The Conservative MP, who is a qualified barrister, said John was “warned again and again” over the consequences of his behaviour and “failed to respond positively” to attempted interventions by the Prevent counter-extremism programme.

Following the discovery of a letter in 2018 describing himself as part of the “Lincoln fascist underground” and threatening action, John was put on the Channel intervention scheme.

Mr Chalk said the case was closed in October that year, “following several intervention sessions at which he appeared to engage well”, but he continued his online extremist activity.

“We say a suspended sentence of two years was too low,” he added. “The offender was a confirmed far-right extremist captivated by a poisonous ideology … it’s possible he still is.”

Richard Wormald QC, representing John, said counter-terror police and Judge Spencer had been made aware of his recent internet activity at a review hearing earlier this month and did not consider it a breach of his Serious Crime Prevention Order.

He told the court the activity amounted to “inappropriate likings” on Twitter and Instagram. Mr Chalk said the posts included images of Hitler, Nazi soldiers and Nazi iconography.

John’s sentence was overturned at the Court of Appeal on Wednesday

Mr Wormald said John had downloaded the document he was convicted over, The Anarchist Cookbook, “as a child at school at the age of 13”.

He said uncontested evidence showed that he had not accessed the file after transferring it onto a hard drive in April 2019, and that it had been part of an “enormous bulk download”.

“Possession of that particular counter-culture publication doesn’t imply by itself an intent to embark on terrorist acts or any harm at all,” Mr Wormald added.

He said the order imposed by Judge Spencer allowed public protection and rehabilitation, by allowing inspection of John’s electronic devices and putting him through a deradicalisation programme.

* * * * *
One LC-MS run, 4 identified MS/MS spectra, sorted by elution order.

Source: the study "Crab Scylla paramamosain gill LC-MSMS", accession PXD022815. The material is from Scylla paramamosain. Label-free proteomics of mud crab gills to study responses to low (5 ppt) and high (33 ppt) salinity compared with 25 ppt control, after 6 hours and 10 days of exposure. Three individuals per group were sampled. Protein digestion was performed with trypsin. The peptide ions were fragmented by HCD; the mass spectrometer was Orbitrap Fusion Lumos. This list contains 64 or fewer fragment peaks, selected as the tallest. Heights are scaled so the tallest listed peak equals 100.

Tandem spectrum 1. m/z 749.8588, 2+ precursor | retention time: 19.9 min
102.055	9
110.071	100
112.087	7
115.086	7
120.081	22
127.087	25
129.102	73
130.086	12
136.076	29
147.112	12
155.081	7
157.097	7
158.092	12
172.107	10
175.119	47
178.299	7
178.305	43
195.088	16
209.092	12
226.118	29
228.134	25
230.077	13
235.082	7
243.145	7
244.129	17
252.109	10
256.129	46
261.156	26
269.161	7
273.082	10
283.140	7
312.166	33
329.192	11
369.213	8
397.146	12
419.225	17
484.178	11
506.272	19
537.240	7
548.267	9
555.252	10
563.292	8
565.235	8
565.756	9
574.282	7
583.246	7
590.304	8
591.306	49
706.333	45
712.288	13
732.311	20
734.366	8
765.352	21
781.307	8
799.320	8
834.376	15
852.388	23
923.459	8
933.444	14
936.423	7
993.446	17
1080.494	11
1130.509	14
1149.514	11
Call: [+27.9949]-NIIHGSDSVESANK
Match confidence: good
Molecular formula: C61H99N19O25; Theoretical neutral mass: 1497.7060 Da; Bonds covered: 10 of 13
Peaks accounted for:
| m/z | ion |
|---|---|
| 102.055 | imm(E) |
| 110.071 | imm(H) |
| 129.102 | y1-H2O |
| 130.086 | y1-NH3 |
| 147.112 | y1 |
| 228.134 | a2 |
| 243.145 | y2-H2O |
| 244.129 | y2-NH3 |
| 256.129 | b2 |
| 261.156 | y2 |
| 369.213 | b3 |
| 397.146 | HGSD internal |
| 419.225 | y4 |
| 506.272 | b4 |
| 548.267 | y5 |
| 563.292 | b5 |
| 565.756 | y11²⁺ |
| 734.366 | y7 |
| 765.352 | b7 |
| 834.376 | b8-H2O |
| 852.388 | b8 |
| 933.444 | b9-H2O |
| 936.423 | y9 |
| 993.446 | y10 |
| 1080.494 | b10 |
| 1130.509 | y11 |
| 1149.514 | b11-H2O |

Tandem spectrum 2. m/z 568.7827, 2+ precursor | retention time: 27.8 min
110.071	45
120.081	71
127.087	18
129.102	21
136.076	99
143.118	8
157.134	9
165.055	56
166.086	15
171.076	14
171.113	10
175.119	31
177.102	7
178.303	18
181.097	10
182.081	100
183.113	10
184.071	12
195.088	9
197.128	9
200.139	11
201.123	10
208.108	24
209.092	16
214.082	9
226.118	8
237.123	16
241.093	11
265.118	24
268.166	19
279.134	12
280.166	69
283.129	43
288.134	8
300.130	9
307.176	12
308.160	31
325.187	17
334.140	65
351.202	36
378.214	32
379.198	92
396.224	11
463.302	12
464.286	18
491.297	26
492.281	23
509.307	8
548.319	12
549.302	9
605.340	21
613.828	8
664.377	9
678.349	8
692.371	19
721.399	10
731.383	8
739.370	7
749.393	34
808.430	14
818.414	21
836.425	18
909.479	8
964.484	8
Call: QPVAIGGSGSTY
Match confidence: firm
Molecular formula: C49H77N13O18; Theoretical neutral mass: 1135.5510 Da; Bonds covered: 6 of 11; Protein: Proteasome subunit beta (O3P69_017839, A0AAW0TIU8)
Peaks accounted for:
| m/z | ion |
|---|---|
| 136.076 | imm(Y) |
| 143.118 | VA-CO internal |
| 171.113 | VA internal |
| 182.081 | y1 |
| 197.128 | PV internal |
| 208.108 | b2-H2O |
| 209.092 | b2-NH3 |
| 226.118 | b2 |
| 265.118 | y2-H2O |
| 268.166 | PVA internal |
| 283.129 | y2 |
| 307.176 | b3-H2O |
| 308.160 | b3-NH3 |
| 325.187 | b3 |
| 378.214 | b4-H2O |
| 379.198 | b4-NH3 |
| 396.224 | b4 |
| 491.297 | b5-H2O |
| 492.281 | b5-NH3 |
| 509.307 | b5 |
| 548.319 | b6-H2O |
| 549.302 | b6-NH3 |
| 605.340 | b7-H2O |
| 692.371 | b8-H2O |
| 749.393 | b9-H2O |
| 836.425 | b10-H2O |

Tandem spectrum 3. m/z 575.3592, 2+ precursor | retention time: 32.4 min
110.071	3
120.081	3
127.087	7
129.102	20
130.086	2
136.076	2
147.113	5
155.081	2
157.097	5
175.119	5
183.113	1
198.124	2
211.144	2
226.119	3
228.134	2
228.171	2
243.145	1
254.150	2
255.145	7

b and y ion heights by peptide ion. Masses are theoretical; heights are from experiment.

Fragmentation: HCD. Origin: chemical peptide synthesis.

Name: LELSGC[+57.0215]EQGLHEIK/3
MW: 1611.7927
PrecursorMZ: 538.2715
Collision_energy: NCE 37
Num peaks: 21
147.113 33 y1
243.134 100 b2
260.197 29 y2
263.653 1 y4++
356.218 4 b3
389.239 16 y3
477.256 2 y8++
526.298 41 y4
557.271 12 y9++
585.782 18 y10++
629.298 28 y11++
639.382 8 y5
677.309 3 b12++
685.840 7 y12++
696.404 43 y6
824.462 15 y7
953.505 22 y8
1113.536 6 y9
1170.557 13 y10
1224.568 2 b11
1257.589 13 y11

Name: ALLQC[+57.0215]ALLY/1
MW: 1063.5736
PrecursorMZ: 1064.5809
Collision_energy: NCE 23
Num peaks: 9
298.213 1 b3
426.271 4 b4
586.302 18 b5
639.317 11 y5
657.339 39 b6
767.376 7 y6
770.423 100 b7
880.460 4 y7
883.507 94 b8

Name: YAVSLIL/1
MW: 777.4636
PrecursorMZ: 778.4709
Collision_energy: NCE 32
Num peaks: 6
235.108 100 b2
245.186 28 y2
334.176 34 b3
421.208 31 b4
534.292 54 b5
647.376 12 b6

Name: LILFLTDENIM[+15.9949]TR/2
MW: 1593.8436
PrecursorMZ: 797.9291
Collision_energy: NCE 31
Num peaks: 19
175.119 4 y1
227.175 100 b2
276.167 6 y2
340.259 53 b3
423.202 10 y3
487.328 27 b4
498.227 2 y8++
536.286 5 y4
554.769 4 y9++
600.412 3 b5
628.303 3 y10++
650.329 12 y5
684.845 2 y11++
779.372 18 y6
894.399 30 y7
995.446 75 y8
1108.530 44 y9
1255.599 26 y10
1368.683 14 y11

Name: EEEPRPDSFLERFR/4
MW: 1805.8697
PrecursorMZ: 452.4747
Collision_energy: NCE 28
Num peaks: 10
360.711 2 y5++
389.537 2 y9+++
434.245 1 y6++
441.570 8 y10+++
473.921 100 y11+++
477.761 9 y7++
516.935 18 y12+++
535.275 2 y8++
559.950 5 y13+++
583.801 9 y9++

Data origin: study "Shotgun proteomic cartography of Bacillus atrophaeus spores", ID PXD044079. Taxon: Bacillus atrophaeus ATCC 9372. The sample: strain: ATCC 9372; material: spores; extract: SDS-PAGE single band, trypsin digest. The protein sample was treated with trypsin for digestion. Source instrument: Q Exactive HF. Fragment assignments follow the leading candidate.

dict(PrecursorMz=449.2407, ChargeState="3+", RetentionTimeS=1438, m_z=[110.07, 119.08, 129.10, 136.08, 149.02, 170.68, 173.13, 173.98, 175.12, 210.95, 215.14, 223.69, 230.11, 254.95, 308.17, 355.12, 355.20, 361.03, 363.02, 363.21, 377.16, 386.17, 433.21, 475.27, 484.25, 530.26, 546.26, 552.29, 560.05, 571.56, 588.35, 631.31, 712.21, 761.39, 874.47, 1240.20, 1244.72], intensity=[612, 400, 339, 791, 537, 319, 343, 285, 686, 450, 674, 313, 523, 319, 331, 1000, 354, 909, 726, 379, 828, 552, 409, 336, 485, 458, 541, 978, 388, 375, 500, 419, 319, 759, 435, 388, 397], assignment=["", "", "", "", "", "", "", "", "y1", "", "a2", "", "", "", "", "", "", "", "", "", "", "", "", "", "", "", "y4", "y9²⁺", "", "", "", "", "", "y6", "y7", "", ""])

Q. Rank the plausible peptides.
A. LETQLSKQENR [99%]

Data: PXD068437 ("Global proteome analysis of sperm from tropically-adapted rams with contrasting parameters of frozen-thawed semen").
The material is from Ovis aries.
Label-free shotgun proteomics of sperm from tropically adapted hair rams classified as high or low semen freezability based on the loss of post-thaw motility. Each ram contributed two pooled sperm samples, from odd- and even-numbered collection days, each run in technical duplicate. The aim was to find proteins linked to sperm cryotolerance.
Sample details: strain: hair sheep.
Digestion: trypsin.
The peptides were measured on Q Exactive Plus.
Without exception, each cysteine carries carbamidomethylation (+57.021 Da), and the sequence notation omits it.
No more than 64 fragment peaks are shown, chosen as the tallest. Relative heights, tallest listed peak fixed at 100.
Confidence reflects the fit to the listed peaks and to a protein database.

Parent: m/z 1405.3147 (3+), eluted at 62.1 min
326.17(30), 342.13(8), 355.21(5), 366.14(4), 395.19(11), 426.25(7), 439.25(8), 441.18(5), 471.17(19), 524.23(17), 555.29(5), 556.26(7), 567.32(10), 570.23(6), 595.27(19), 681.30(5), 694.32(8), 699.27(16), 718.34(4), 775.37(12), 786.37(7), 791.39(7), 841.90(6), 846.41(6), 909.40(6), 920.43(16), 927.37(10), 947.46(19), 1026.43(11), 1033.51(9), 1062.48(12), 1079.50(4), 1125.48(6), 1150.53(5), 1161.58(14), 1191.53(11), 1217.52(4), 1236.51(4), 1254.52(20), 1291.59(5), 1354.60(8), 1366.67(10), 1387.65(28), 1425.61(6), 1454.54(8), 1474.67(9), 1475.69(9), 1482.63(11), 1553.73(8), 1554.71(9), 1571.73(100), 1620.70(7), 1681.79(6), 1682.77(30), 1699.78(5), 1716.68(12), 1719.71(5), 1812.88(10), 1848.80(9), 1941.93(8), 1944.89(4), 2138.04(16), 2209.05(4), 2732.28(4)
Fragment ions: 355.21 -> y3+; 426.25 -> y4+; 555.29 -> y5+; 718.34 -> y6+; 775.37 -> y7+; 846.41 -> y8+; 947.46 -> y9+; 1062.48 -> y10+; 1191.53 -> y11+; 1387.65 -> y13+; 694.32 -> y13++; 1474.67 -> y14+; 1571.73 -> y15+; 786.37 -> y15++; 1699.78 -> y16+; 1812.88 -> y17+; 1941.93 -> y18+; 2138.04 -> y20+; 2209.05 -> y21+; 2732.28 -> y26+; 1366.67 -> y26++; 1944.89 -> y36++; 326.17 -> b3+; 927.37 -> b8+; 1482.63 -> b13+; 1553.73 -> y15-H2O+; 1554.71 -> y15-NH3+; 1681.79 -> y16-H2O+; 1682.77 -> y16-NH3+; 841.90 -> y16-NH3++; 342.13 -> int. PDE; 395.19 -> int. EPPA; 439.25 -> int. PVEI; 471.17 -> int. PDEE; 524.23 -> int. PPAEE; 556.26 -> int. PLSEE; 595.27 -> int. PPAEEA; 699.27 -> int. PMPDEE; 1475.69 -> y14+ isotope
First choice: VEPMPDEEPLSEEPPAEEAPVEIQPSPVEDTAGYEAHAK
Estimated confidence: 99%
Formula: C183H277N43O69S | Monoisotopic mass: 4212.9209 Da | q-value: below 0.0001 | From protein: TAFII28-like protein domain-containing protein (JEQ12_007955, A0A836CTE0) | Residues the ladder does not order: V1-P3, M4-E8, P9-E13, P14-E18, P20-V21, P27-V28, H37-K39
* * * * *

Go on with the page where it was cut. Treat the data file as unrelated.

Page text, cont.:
His original trial at Leicester Crown Court heard the student had amassed a wealth of white supremacist, antisemitic and satanic material, as well as explosives manuals.

John’s devices contained videos praising Hitler and propaganda from the neo-Nazi terrorist groups National Action and Atomwaffen Division, as well as material from the extremist occult movement the Order of Nine Angles.

A jury convicted him of one count of possessing information useful to a terrorist over The Anarchist Cookbook, which contains instructions on how to construct various explosive devices.

John was acquitted of six other counts of the same offence, after saying he did not know what the documents contained.

Judge Spencer labelled him a “sad fantasist”, saying he did not have any terrorist motivations himself and was not likely to cause harm.

At the time of his arrest in January 2020, John was studying for a criminology and psychology degree at the University of Leicester, but the judge rejected his claims that the research was a “mere academic fascination”.

Reports of the sentencing sparked fierce debate, and comparisons with terms given to other young people for the same offence.